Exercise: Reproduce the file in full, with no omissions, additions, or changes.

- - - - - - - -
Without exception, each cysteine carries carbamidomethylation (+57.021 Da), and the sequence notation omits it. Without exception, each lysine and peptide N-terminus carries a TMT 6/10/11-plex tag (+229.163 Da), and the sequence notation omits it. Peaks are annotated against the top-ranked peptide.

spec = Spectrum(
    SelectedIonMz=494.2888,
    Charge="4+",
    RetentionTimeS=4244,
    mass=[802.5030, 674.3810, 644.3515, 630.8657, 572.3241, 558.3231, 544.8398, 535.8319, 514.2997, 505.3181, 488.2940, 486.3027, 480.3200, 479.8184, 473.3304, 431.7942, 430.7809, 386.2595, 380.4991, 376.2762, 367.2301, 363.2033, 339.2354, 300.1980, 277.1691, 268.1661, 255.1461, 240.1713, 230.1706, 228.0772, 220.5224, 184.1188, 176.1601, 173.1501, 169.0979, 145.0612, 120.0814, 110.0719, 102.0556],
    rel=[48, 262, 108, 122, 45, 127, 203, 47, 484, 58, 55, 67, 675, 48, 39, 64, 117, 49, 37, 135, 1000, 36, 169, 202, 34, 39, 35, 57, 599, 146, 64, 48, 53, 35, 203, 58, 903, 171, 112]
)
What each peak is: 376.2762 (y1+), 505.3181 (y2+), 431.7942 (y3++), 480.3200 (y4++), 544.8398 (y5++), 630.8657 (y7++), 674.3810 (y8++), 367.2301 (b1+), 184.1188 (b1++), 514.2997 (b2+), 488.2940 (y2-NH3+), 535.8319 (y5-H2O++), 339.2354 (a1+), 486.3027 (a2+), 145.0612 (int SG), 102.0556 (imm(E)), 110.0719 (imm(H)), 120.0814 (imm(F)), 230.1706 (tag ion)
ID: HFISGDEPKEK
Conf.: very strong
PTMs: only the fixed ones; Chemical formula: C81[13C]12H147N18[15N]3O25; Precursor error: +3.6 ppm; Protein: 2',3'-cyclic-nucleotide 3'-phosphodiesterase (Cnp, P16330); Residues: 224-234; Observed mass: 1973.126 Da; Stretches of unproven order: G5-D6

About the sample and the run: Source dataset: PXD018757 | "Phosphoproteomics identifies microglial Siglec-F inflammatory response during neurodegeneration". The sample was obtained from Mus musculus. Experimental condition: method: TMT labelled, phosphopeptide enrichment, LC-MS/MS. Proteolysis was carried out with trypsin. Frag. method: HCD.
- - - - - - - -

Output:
Without exception, each cysteine carries carbamidomethylation (+57.021 Da), and the sequence notation omits it. Without exception, each lysine and peptide N-terminus carries a TMT 6/10/11-plex tag (+229.163 Da), and the sequence notation omits it. Peaks are annotated against the top-ranked peptide.

spec = Spectrum(
    SelectedIonMz=494.2888,
    Charge="4+",
    RetentionTimeS=4244,
    mass=[802.5030, 674.3810, 644.3515, 630.8657, 572.3241, 558.3231, 544.8398, 535.8319, 514.2997, 505.3181, 488.2940, 486.3027, 480.3200, 479.8184, 473.3304, 431.7942, 430.7809, 386.2595, 380.4991, 376.2762, 367.2301, 363.2033, 339.2354, 300.1980, 277.1691, 268.1661, 255.1461, 240.1713, 230.1706, 228.0772, 220.5224, 184.1188, 176.1601, 173.1501, 169.0979, 145.0612, 120.0814, 110.0719, 102.0556],
    rel=[48, 262, 108, 122, 45, 127, 203, 47, 484, 58, 55, 67, 675, 48, 39, 64, 117, 49, 37, 135, 1000, 36, 169, 202, 34, 39, 35, 57, 599, 146, 64, 48, 53, 35, 203, 58, 903, 171, 112]
)
What each peak is: 376.2762 (y1+), 505.3181 (y2+), 431.7942 (y3++), 480.3200 (y4++), 544.8398 (y5++), 630.8657 (y7++), 674.3810 (y8++), 367.2301 (b1+), 184.1188 (b1++), 514.2997 (b2+), 488.2940 (y2-NH3+), 535.8319 (y5-H2O++), 339.2354 (a1+), 486.3027 (a2+), 145.0612 (int SG), 102.0556 (imm(E)), 110.0719 (imm(H)), 120.0814 (imm(F)), 230.1706 (tag ion)
ID: HFISGDEPKEK
Conf.: very strong
PTMs: only the fixed ones; Chemical formula: C81[13C]12H147N18[15N]3O25; Precursor error: +3.6 ppm; Protein: 2',3'-cyclic-nucleotide 3'-phosphodiesterase (Cnp, P16330); Residues: 224-234; Observed mass: 1973.126 Da; Stretches of unproven order: G5-D6

About the sample and the run: Source dataset: PXD018757 | "Phosphoproteomics identifies microglial Siglec-F inflammatory response during neurodegeneration". The sample was obtained from Mus musculus. Experimental condition: method: TMT labelled, phosphopeptide enrichment, LC-MS/MS. Proteolysis was carried out with trypsin. Frag. method: HCD.